According to new data, 63% of all abortions nationwide were medication abortions - TAI News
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Boxes of the drug mifepristone sit on a shelf at the West Alabama Women’s Center in Tuscaloosa, AL., on March 16, 2022. (AP Photo/Allen G. Breed)

According to new data released by the pro-abortion rights research organization Guttmacher Institute, medication abortions made up 63% of all abortions in the United States in 2023, up 10% over 2020.

In January 2023, Guttmacher’s Monthly Abortion Provision Study began estimating the number of abortions in each state by collecting data from clinics and doctors’ offices as well as information from those who provide abortion services via telehealth. The study then compared estimates for 2023 with its 2020 Abortion Provider Census.

The study does not include an accounting of self-managed medication abortions that happen outside of the formal health care system or in cases where abortion medication is sent to patients through the mail in states where it is banned or severely restricted. 

The new data reported an estimated 1,026,690 abortions were obtained by patients in the United States in 2023, the highest number in over a decade, according to analysis by Guttmacher staffers Isaac Maddow-Zimet and Candace Gibson.

“While access has decreased dramatically in states with bans, almost all other states have experienced substantial increases in the number of abortions provided,” the authors wrote. “As a result, the United States continues to face a fractured abortion landscape, with access varying widely based on where people live and what resources they have.”

Since the U.S. Supreme Court overturned Roe v. Wade in June 2022, 21 states have enacted severe restrictions or complete bans on abortion care.

The number of abortions performed in every state without a ban or restriction has increased 10% since 2020; states with restrictions but without a total ban on abortion care saw a 25% increase in 2023; and states bordering banned states saw an increase of 37% between 2020 and 2023, the report said.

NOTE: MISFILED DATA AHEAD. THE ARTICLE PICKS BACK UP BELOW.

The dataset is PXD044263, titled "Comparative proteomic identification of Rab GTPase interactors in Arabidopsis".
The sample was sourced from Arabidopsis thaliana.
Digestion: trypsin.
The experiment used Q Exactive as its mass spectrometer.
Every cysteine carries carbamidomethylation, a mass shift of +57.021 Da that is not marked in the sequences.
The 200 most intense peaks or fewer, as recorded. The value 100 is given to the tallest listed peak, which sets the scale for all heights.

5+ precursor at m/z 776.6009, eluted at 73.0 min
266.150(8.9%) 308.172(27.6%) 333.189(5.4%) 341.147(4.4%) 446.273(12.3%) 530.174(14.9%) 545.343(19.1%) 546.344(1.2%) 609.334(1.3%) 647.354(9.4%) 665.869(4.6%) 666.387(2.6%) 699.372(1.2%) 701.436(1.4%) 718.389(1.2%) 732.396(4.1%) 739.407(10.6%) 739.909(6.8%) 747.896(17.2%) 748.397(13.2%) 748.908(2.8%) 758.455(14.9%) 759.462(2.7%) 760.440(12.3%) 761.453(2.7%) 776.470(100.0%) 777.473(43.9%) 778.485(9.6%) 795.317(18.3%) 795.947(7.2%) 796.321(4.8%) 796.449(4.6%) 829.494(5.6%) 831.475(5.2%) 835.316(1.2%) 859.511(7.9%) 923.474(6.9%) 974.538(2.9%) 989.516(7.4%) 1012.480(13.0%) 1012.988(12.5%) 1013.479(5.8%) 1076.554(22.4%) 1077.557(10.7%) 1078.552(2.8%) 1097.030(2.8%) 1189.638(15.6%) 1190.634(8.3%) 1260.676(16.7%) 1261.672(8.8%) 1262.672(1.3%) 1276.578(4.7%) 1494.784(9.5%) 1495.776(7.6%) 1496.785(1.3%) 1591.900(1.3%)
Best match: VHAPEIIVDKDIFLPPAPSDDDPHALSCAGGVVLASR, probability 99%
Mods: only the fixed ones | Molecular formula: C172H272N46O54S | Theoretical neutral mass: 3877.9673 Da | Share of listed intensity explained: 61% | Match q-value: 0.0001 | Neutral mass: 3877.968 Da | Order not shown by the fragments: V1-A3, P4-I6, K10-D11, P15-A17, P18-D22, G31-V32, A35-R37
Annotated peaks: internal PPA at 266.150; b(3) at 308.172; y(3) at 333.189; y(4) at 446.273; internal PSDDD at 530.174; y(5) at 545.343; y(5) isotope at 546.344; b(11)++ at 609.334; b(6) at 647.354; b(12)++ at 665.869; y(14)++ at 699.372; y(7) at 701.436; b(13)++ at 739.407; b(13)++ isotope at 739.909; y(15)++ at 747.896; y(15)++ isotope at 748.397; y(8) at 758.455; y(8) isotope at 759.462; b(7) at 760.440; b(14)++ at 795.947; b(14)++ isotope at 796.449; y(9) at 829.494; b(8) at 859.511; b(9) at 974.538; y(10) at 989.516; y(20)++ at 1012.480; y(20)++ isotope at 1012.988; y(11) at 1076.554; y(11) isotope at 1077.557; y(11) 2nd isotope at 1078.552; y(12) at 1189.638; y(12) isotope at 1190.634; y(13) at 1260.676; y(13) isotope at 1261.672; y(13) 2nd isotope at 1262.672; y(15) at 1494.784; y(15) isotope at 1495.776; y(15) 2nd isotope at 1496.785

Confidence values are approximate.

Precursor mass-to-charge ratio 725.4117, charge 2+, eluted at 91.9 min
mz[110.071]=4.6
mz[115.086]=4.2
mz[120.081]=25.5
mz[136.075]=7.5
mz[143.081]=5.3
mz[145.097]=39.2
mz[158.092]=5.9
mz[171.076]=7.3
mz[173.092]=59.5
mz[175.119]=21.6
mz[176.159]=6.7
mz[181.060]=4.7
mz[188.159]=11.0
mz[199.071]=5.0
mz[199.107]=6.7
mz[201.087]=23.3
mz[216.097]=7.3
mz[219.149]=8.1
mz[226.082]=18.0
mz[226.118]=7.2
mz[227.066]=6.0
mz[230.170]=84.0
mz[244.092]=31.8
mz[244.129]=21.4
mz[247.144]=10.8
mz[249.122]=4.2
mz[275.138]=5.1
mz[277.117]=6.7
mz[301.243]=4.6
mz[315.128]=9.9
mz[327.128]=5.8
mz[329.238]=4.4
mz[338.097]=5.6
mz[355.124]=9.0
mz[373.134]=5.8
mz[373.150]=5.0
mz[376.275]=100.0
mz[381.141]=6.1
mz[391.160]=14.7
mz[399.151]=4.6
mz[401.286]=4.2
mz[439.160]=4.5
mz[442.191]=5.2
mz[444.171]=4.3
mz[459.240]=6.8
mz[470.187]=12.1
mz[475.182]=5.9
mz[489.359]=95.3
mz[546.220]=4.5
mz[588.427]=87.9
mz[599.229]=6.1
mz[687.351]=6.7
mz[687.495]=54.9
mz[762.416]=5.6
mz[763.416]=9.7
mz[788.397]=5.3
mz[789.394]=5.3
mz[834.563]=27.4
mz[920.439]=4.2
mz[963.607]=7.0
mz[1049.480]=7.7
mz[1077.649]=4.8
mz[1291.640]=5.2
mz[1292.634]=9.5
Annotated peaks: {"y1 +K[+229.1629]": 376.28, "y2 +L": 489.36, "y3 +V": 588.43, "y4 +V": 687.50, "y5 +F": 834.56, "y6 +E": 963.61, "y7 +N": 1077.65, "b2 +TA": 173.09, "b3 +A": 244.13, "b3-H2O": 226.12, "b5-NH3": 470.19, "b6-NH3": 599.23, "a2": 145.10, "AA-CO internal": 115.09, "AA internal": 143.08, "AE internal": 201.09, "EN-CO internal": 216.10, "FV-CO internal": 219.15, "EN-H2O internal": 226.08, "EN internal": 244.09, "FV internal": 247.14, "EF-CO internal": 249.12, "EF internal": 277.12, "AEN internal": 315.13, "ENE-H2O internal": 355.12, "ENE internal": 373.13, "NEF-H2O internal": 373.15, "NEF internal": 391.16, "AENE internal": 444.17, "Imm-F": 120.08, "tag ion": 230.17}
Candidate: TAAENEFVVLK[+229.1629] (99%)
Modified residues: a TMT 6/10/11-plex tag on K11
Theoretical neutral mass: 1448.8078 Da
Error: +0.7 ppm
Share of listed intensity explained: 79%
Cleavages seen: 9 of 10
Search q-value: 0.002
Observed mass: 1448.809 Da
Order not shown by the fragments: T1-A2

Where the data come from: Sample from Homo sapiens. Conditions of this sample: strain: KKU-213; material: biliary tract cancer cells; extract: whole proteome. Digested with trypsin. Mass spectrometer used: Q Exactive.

Rachel Jones, a principal researcher at Guttmacher, said in a statement that although greater access to medication abortion is good news for patients who want or need it, it is far from the long-term answer.

“As abortion restrictions proliferate post-Dobbs, medication abortion may be the most viable option—or the only option—for some people, even if they would have preferred in-person procedural care. Thus, it is important to keep in mind that an increase in medication abortion does not necessarily indicate that all people using this method prefer it,” Jones said.

On March 26, the U.S. Supreme Court will hear oral arguments in U.S. Food and Drug Administration v. Alliance for Hippocratic Medicine. The ruling could have serious implications for access to the abortion medication mifepristone, even in states where it is legal.

Mifepristone, also known by the brand name Mifeprex, was approved by the FDA in 2000. It is one of two drugs used in a two-step nonsurgical abortion regimen, along with misoprostol. The regime is also used to manage miscarriages. In 2021, the FDA removed the requirement that patients see a doctor in person before obtaining the medicine but added that pharmacies must be certified by the agency to dispense the medication.

The Alliance for Hippocratic Medicine, a group of physicians and Christian medical groups that oppose abortion, has argued that the FDA should never have approved the drug. In September 2023, the U.S. 5th Circuit Court of Appeals ruled in favor of the group that the drug was improperly approved. The FDA appealed the ruling to the Supreme Court.

The FDA currently approves mifepristone for use up to 10 weeks of pregnancy, but the Supreme Court could reduce that number to seven weeks, the initial use approved by the FDA, and require an in-person visit with a physician for a patient to obtain the pills.

“As our latest data emphasize, more than three out of five abortion patients in the United States use medication abortion,” Amy Friedrich-Karnik, director of federal policy at Guttmacher, said in a statement. “Reinstating outdated and medically unnecessary restrictions on the provision of mifepristone would negatively impact people’s lives and decrease abortion access across the country.”

On March 1, pharmacy giants CVS and Walgreens announced they would begin dispensing mifepristone in states where abortion is legal. Patients can obtain the drug at a pharmacy with a prescription from their doctor, from a clinic such as those run by Planned Parenthood, or through the mail after seeing a provider via telemedicine. 

Mifepristone is only available by prescription from a licensed clinician. 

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